Genetically transmitted pituitary gonadotropin deficiency with hypothalamic-pituitary-prolactin dysfunction, absence of secondary sex characteristics, and long limbs.
Familial Idiopathic Gonadotropin Deficiency (FIGD) Syndrome.
This medical condition is believed to be most often an autosomal recessive transmission. However, autosomal dominant and X-linked (rare) transmissions have been reported. Most cases are sporadic and thus could be the result of new mutations.
Hypothalamic deficiency of gonadotropin-releasing hormone (GnRH) is responsible for decreased pituitary gonadotropin secretion. Associated hypothalamic-pituitary-prolactin dysfunction may be present. Hypogonadotropic hypogonadism occurs as a consequence of these hormonal deficiencies.
Diagnosis and clinical aspects
Diagnosis is suggested by familial history, clinical features such as delayed puberty (menarche after age 15 years age in females, onset of pubic hair development after age 16 years in males), relatively long limbs, and need for hormonal treatment for appearance of secondary sexual characteristics. Serum hormonal levels are in the hypogonadal range: estradiol less than 20 pg/mL in women, testosterone less than 100 ng/dL in men, follicle-stimulating hormone and luteinizing hormone levels decreased with absence of normal adult pattern of pulsatile gonadotrophin secretion during a baseline evaluation of serum gonadotrophins with frequent (every 20 minutes) blood sampling. Testing of anterior pituitary hormone secretion during insulin tolerance and thyroid-stimulating hormone-releasing factor stimulation testing are within normal limits. No anomalies are seen on radiologic imaging of the hypothalamic and pituitary areas. Treatment consists of administration of synthetic luteinizing hormone-releasing hormone (GnRH).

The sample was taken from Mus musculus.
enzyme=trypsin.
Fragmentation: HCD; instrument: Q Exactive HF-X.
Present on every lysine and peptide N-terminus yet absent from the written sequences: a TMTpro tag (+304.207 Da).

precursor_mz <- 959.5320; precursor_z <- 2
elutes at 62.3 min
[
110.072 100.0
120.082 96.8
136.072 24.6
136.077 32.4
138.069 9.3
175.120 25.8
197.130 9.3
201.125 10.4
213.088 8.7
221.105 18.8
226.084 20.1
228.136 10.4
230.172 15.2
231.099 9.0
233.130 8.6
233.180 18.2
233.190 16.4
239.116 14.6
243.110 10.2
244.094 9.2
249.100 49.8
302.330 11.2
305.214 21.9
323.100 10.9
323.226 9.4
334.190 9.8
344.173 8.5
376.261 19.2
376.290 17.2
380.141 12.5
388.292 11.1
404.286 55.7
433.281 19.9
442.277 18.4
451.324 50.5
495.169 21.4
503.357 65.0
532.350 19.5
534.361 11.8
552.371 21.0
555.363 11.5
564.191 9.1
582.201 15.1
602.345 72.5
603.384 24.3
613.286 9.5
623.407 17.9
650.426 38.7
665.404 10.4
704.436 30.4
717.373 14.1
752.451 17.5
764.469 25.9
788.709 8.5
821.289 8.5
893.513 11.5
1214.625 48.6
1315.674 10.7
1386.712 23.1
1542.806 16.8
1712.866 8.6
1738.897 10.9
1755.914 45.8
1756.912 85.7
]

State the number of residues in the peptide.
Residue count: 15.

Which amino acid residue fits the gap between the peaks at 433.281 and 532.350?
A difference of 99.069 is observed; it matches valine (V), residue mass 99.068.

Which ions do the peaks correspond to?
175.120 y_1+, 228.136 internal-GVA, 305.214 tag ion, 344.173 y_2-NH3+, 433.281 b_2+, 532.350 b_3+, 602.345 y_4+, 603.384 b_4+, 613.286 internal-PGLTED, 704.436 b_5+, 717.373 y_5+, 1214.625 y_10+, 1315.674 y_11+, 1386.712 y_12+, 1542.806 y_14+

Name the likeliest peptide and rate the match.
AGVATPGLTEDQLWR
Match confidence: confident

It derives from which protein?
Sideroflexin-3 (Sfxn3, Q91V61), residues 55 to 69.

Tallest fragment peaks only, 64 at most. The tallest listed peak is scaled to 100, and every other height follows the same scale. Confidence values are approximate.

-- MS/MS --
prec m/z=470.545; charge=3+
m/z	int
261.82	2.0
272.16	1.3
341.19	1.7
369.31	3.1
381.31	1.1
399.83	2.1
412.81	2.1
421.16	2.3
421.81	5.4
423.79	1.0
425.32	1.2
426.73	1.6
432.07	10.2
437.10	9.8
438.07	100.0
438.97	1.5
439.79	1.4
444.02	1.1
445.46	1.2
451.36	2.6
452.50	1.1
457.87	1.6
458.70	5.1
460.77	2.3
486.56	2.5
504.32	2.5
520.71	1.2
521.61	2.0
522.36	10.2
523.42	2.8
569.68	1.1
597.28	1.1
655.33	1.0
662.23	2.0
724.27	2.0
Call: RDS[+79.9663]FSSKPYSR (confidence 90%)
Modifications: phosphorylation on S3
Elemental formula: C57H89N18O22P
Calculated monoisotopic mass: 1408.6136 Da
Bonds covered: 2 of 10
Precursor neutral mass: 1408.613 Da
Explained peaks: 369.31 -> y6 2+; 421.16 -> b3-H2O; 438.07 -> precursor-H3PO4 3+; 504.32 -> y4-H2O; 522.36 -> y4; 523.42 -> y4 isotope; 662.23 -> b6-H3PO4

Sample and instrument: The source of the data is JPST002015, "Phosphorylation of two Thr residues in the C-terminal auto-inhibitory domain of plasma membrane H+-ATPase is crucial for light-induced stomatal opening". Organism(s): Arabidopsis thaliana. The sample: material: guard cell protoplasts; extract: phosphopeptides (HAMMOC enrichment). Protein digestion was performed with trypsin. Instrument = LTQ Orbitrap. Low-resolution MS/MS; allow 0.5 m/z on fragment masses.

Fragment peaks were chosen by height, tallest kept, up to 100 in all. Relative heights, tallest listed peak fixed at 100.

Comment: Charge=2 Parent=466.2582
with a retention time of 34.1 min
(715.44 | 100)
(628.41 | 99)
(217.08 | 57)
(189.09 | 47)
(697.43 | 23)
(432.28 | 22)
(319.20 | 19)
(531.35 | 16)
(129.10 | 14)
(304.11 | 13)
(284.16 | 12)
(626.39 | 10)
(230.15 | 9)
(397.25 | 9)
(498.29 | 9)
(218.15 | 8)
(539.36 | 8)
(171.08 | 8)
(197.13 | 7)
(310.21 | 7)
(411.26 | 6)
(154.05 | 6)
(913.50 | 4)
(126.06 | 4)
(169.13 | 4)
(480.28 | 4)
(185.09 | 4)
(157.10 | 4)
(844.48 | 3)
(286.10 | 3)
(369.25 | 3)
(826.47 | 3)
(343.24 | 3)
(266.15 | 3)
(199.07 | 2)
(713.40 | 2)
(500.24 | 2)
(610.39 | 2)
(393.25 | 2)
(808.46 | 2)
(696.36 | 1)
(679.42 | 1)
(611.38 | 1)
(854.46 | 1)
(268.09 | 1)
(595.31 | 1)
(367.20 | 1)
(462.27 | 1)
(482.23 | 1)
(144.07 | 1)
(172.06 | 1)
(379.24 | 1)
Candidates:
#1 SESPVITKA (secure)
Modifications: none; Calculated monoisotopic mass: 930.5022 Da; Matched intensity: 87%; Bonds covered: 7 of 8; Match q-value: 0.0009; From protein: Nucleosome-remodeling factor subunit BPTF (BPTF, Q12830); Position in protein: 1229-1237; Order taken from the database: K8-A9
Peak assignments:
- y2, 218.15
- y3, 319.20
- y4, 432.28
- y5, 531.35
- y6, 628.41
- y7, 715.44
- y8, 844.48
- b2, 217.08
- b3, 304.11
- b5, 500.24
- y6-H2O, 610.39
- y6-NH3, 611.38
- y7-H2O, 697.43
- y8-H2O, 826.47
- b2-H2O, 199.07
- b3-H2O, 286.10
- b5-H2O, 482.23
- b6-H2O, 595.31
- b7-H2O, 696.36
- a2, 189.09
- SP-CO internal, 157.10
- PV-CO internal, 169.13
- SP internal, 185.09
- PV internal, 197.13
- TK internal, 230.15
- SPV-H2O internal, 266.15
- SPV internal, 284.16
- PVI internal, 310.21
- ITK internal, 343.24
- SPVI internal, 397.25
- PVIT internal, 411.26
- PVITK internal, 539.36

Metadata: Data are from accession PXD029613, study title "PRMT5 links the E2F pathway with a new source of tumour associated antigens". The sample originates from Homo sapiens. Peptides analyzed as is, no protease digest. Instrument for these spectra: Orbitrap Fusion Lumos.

Precautions before anesthesia
No specific precautions before anesthesia.
Other than the usual anesthetic considerations and preoperative evaluation for anesthesia, no known specific complications with this medical condition are reported in the literature.
No pharmacological impli-cations.
Other conditions to be considered
☞Kallmann Syndrome: Congenital syndrome characterized by the association of hypogonadotropic hypogonadism combined to anosmia (or hyposmia).
☞Klinefelter Syndrome: Chromosomal disorder consisting of supernumerary X chromosome(s) in male subjects associated with infertility and hypogonadism.
E: Familial idiopathic gonadotropin deficiency: A hypothalamic form of hypogonadism. Am J Med Genet
et al: The genetic and clinical heterogeneity of gonadotrophin-releasing hormone deficiency in the human. J Clin Endocrinol Metab